Reciprocal Trade Agreements: Impacts on U.S. and Foreign Suppliers in Commodity and Manufactured Food Markets
by Thomas Vollrath, Jason Grant, and Charlie Hallahan
Economic Research Report No. (ERR-138) 40 pp, August 2012
What Is the Issue?
Reciprocal trade agreements (RTAs) between two or more countries
offer an alternative approach to lower trade barriers than that
provided through multilateral negotiations of the World Trade
Organization (WTO). But because RTAs grant preferential
cross-border treatment to member countries, they may distort
markets and divert trade from nonmember exporters. This study
focuses on two agricultural subsectors-commodity foods and
manufactured foods-and quantifies the extent to which RTAs have
expanded trade between member countries and altered trade between
member and nonmember countries.
Most applied research on RTAs has examined the effects on
intra-bloc trade, or trade between partners belonging to the same
trading bloc. This study examines the impacts of 11 RTAs on both
intra-bloc trade and extra-bloc trade, or trade between member and
nonmember countries. The study also differentiates between the
effects on the United States as a nonmember exporter and
the effects on other nonmember competitors.
What Did the Study Find?
Given that international policy dynamics make negotiating a
multilateral trade agreement difficult, countries have used RTAs as
a practical and feasible route to gain greater access to foreign
markets. These agreements have affected the pattern and volume of
• RTA membership increased trade in most commodity and
manufactured food markets during the 1975-2005 period. However, in
some cases, the increase in intra-bloc trade came at the expense of
a shift in imports away from nonmember food exporters.
• Not surprisingly, the rise in exports to partner markets was
particularly pronounced when the exporter and the importer were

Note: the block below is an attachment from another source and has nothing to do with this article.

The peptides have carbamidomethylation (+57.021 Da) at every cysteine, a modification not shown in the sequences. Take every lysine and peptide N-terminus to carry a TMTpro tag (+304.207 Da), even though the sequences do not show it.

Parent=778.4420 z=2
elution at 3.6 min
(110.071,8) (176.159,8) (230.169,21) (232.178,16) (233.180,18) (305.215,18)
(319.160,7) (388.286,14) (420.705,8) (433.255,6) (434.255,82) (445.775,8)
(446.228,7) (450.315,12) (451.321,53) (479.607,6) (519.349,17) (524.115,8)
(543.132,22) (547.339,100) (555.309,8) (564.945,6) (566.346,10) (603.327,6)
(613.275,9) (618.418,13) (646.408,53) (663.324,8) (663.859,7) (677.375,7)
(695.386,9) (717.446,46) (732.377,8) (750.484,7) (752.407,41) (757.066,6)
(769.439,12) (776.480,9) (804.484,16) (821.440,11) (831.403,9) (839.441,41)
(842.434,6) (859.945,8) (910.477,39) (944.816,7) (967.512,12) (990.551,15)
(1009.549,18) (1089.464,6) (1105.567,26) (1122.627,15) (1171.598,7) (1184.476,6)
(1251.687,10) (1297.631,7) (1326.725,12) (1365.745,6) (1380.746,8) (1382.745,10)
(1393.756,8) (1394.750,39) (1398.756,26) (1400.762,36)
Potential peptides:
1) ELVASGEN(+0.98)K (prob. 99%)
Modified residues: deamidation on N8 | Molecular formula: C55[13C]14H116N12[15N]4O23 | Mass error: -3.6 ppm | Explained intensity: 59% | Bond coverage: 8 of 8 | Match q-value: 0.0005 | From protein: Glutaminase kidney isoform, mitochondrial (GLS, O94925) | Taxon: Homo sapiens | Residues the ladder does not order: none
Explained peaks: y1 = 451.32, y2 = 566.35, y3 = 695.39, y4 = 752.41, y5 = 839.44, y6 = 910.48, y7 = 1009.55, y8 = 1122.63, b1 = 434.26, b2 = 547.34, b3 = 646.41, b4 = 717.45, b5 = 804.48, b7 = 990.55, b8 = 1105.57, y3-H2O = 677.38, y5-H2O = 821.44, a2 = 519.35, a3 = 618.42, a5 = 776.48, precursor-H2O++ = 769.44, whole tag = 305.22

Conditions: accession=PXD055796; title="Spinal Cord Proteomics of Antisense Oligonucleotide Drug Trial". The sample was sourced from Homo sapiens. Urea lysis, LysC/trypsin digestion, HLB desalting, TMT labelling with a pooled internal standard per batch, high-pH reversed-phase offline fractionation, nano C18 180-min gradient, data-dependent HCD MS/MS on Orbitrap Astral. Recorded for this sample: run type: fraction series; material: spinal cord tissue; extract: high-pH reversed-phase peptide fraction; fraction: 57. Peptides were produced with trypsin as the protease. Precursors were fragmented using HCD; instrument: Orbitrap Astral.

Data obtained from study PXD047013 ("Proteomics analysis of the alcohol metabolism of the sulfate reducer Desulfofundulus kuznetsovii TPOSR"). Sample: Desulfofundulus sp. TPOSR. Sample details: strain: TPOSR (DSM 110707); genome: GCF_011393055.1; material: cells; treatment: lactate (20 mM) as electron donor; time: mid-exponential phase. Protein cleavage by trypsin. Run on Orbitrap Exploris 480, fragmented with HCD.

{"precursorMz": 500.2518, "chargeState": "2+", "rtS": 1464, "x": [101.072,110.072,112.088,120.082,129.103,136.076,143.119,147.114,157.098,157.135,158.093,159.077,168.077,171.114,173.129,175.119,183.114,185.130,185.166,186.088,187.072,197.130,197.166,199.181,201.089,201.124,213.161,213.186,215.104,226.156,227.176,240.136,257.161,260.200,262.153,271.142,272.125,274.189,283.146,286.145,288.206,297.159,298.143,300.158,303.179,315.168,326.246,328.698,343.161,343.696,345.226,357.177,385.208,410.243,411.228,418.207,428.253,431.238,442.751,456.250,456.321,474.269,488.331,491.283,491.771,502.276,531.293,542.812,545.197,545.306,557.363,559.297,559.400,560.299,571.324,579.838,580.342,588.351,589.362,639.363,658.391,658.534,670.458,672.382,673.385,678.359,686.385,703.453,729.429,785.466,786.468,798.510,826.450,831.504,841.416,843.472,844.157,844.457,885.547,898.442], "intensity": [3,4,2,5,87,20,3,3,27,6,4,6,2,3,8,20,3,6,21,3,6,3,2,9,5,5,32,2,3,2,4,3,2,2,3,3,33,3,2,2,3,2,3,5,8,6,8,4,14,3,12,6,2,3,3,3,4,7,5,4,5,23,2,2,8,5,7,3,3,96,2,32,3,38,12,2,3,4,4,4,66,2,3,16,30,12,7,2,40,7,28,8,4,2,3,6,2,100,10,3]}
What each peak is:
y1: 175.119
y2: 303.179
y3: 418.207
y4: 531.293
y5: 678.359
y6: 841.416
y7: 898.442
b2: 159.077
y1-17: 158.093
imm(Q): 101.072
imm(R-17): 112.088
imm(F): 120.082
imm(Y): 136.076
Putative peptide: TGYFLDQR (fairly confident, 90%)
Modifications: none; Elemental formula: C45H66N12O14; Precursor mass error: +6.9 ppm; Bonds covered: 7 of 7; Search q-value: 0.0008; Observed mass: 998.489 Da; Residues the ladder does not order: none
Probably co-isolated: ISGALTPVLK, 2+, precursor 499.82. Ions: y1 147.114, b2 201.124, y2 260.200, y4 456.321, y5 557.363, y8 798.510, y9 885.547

members of the same RTA. For example, the formation of the European
Union (EU) induced an expansion of intra-EU trade in manufactured
foods and commodity foods of 93 and 95 percent, respectively,
between 1975 and 2005. This growth equates to an average annual
increase in food trade between EU countries of 3 percent per
• The rise in intra-bloc trade within the North American Free
Trade Agreement (NAFTA) and the Closer Economic Relations (CER)
agreement was, in contrast to that within the EU, substantially
greater for manufactured foods than for commodity foods. Between
1989 and 2005, trade between NAFTA members expanded 6 percent per
year, on average, in manufactured foods and 3 percent per year in
commodity foods. Over the same period, trade between CER members
Australia and New Zealand increased 14 percent per year in
manufactured foods and 3 percent per year in commodity foods.
• Empirical results also show that bloc-member exports often
expanded to nonmember markets following the start of the agreement.
This finding supports the view that RTA liberalization often spills
over into other markets, increasing member exports to nonmember
importers. Given that RTAs grant preferential treatment to members,
the rise in extra-bloc trade was understandably less than the
increase in intra-bloc trade (with the exception being extra-bloc
trade involving members of the Association of Southeast Asian
Nations Free Trade Agreement, or ASEAN).
• In some markets, nonmember exporters of food bore the cost of
RTA formation. Members of ASEAN, the EU, the Common Market for
Eastern and Southern Africa (COMESA), the Greater Arab Free Trade
Area (GAFTA), and the South Asian Preferential Trade Arrangement
(SAPTA) were found to have lowered food imports from extra-bloc
exporters following implementation of the agreements. The adverse
effects of four of these RTAs were more pronounced for the United
States than for other nonmember exporters. COMESA diverted trade in
commodity foods away from non-U.S. exporters, but it did not
curtail imports of food from U.S. suppliers.
How Was the Study Conducted?
ERS adopted the gravity framework and estimated benchmark and
generalized equations to quantify the effects of 11 specific RTAs
on intra- and extra-bloc trade in commodity and manufactured food
markets. Data used in the applied analysis include 31 years of
bilateral trade flows and selected socioeconomic characteristics of
69 countries and all partner pairs covering the 1975-to-2005
timeframe. To isolate the dimensions of trade creation and trade
diversion attributable to each of the RTAs, the benchmark models
accounted for such factors underlying trade as bilateral exchange
rates, relative factor endowments, transportation costs, and
membership/nonmembership in the various RTAs. The generalized
models incorporated country-pair effects. By fixing these effects,
the generalized equations embody nonobservable factors affecting
trade. Both theory and statistical criteria were used to
and identify the preferred analytical approach.